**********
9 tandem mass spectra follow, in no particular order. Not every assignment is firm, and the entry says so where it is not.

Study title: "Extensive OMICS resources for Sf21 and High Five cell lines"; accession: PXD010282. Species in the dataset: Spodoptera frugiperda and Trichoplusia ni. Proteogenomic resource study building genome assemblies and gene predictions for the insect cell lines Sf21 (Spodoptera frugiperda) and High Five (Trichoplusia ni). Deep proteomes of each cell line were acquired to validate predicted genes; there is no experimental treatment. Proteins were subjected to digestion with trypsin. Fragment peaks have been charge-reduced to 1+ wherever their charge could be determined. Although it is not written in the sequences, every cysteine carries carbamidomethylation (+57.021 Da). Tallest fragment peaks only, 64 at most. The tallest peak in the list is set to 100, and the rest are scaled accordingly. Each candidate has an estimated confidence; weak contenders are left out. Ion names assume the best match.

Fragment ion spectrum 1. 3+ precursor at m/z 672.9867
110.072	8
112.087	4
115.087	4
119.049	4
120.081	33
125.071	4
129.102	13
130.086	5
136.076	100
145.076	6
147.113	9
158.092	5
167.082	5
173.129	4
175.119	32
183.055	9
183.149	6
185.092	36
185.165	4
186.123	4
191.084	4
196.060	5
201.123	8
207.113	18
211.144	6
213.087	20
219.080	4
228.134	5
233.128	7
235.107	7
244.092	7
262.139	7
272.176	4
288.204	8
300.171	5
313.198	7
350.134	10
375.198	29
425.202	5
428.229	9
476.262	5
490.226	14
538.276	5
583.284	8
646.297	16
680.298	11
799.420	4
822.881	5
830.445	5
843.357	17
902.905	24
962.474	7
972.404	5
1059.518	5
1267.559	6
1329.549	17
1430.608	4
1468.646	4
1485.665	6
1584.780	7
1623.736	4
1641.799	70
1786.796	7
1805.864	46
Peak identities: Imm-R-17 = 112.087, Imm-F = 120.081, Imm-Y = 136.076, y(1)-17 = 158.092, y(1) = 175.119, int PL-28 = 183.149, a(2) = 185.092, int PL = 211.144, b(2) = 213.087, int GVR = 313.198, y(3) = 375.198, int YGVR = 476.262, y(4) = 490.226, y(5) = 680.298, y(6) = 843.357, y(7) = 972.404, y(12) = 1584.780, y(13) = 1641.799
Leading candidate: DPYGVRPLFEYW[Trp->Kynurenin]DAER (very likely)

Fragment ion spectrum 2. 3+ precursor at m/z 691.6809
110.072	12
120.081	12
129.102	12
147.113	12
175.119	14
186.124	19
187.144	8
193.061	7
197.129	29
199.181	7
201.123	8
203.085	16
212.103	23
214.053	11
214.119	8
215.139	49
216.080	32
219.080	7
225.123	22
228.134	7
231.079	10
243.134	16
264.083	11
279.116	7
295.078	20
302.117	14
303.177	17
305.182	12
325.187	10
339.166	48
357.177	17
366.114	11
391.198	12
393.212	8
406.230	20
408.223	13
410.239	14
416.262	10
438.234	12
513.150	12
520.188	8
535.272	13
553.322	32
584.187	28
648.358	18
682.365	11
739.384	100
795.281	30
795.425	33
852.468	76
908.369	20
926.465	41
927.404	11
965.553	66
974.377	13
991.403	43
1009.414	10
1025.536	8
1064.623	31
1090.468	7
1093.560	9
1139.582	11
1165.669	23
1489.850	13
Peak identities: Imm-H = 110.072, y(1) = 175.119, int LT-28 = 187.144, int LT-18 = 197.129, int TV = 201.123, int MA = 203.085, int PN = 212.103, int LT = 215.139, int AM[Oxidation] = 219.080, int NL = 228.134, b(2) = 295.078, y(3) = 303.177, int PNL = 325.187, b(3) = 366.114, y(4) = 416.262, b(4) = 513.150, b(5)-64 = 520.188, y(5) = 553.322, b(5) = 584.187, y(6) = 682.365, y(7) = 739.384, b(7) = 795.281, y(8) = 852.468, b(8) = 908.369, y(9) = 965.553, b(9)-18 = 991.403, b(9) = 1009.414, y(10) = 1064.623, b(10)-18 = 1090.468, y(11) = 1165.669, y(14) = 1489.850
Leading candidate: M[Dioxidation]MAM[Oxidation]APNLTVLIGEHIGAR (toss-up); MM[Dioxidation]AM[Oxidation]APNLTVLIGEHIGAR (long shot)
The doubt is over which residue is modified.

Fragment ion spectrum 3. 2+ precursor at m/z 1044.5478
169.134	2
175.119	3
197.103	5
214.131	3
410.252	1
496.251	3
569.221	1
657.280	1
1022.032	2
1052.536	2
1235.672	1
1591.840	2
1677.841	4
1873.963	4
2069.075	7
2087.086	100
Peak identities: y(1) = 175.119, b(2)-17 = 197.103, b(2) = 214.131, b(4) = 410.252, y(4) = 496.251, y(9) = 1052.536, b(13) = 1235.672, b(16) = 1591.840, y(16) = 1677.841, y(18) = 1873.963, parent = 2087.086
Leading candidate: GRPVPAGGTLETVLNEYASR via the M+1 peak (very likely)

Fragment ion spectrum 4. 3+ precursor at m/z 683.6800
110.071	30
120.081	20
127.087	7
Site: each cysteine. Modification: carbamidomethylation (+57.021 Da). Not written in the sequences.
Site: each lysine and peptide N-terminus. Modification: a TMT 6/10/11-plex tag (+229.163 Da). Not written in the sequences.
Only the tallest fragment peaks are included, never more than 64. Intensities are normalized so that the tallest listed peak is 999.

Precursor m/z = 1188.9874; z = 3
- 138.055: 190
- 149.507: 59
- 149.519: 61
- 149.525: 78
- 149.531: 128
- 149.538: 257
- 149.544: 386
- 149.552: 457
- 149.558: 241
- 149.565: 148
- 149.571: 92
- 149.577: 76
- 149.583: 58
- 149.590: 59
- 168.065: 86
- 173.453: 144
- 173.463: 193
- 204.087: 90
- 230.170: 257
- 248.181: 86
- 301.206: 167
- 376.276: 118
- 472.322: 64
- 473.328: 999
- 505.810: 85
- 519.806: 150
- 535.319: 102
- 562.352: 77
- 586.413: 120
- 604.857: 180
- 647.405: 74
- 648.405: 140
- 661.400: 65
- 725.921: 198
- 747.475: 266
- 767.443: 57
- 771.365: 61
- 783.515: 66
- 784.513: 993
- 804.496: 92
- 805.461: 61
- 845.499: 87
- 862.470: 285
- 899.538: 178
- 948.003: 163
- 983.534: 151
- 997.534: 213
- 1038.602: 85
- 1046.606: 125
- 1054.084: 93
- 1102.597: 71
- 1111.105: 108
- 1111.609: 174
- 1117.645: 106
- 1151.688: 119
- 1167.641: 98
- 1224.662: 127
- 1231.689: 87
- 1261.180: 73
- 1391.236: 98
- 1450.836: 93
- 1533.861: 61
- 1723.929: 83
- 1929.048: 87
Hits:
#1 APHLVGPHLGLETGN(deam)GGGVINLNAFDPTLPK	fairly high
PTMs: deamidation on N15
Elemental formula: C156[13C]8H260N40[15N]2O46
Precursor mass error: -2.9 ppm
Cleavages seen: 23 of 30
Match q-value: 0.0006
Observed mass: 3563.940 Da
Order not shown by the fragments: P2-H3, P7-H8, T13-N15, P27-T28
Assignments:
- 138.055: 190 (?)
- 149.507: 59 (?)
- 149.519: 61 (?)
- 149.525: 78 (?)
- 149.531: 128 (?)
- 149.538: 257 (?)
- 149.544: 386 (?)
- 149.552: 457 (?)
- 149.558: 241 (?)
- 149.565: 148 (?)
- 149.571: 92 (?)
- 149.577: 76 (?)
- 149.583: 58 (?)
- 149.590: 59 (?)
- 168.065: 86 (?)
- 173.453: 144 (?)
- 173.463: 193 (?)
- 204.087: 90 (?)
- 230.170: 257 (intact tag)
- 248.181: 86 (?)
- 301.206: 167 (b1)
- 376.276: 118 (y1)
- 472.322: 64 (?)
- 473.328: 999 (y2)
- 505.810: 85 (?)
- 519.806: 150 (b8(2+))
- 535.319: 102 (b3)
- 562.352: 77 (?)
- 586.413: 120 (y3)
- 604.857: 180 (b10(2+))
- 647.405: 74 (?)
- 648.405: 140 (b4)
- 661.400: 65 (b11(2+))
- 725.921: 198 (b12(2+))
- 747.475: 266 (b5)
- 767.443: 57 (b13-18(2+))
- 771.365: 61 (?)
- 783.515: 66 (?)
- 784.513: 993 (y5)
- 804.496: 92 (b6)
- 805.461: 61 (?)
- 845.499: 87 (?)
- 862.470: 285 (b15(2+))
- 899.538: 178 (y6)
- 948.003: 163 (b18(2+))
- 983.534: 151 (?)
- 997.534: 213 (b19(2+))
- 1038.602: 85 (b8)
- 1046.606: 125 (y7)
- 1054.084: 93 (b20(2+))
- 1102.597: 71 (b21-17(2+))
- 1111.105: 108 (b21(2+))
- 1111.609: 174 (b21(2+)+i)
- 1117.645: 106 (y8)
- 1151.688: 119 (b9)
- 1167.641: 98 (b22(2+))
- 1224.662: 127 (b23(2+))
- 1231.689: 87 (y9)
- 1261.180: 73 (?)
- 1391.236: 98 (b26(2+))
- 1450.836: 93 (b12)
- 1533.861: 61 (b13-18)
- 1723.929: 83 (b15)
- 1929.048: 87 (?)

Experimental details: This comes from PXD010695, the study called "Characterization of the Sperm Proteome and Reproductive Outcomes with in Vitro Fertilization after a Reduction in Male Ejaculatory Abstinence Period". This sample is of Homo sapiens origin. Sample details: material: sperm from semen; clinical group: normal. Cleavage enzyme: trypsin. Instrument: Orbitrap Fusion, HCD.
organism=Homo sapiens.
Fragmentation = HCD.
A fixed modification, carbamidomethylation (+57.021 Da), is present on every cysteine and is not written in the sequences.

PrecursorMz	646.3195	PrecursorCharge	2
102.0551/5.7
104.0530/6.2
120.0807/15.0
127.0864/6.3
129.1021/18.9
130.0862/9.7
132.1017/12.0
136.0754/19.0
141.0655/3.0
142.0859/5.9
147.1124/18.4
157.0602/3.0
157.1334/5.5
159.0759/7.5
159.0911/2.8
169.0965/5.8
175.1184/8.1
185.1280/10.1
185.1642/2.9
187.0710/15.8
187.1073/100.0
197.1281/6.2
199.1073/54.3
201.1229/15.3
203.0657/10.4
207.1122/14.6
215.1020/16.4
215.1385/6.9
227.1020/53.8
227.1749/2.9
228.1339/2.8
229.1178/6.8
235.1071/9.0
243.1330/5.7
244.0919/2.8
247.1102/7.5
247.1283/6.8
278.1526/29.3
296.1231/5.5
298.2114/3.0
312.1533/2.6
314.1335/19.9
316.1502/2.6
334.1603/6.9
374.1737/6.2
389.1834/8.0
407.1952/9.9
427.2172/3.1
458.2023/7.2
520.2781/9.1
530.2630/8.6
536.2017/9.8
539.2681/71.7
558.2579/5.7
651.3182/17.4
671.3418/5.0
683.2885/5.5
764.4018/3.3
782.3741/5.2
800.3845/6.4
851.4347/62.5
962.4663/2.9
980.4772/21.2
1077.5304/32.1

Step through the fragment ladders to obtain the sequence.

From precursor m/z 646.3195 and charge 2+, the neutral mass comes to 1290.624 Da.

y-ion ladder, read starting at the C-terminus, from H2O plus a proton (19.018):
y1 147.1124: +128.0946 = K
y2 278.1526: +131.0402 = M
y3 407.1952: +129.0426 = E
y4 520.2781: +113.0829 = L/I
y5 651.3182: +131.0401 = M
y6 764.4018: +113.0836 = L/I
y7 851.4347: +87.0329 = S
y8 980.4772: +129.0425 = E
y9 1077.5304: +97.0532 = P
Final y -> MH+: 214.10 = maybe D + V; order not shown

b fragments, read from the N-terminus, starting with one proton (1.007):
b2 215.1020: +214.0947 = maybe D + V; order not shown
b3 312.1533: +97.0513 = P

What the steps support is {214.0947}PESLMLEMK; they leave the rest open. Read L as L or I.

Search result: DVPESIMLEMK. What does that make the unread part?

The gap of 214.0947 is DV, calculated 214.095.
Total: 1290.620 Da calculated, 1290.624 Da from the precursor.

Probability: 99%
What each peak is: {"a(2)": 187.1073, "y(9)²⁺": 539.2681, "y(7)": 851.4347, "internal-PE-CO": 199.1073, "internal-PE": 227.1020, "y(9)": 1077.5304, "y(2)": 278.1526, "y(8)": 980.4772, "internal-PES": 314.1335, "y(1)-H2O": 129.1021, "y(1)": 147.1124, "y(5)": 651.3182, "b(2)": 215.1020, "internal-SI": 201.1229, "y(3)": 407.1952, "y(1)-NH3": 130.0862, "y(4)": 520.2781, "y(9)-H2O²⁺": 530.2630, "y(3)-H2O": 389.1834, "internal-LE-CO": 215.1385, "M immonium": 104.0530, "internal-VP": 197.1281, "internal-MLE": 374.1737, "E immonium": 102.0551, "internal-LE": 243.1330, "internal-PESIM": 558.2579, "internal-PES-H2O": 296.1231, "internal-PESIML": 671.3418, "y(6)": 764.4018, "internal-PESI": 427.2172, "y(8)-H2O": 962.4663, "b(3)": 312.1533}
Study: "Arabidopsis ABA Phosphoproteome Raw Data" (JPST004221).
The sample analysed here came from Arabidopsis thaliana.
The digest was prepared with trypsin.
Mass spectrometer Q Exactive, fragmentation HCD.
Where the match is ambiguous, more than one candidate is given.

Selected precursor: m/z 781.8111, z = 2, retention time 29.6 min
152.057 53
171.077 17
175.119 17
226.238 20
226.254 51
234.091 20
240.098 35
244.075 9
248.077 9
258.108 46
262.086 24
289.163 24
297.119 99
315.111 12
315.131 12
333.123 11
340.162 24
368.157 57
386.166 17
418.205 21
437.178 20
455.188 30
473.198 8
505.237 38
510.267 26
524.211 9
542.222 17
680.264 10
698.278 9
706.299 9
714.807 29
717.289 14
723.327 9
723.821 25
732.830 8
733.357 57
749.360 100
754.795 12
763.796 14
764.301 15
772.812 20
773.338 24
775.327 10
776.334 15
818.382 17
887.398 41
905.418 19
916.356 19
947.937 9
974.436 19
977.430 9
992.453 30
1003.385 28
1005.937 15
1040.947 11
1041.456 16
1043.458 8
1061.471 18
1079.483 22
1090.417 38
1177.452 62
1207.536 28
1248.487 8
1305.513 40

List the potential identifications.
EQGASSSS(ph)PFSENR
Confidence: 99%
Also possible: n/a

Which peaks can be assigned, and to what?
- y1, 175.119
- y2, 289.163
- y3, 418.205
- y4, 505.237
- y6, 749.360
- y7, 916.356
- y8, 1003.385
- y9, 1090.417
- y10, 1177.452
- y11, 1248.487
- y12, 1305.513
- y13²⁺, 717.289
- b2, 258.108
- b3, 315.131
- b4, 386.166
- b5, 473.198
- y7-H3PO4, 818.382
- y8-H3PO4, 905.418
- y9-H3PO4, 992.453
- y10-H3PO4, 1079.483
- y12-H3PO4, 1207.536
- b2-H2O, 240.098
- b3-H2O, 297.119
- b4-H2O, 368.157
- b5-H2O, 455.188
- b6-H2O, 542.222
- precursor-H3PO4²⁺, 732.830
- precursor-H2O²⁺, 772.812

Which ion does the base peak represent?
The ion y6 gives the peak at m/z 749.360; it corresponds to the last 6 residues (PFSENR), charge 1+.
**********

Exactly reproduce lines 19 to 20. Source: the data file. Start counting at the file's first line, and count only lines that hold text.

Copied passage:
183.055	9
183.149	6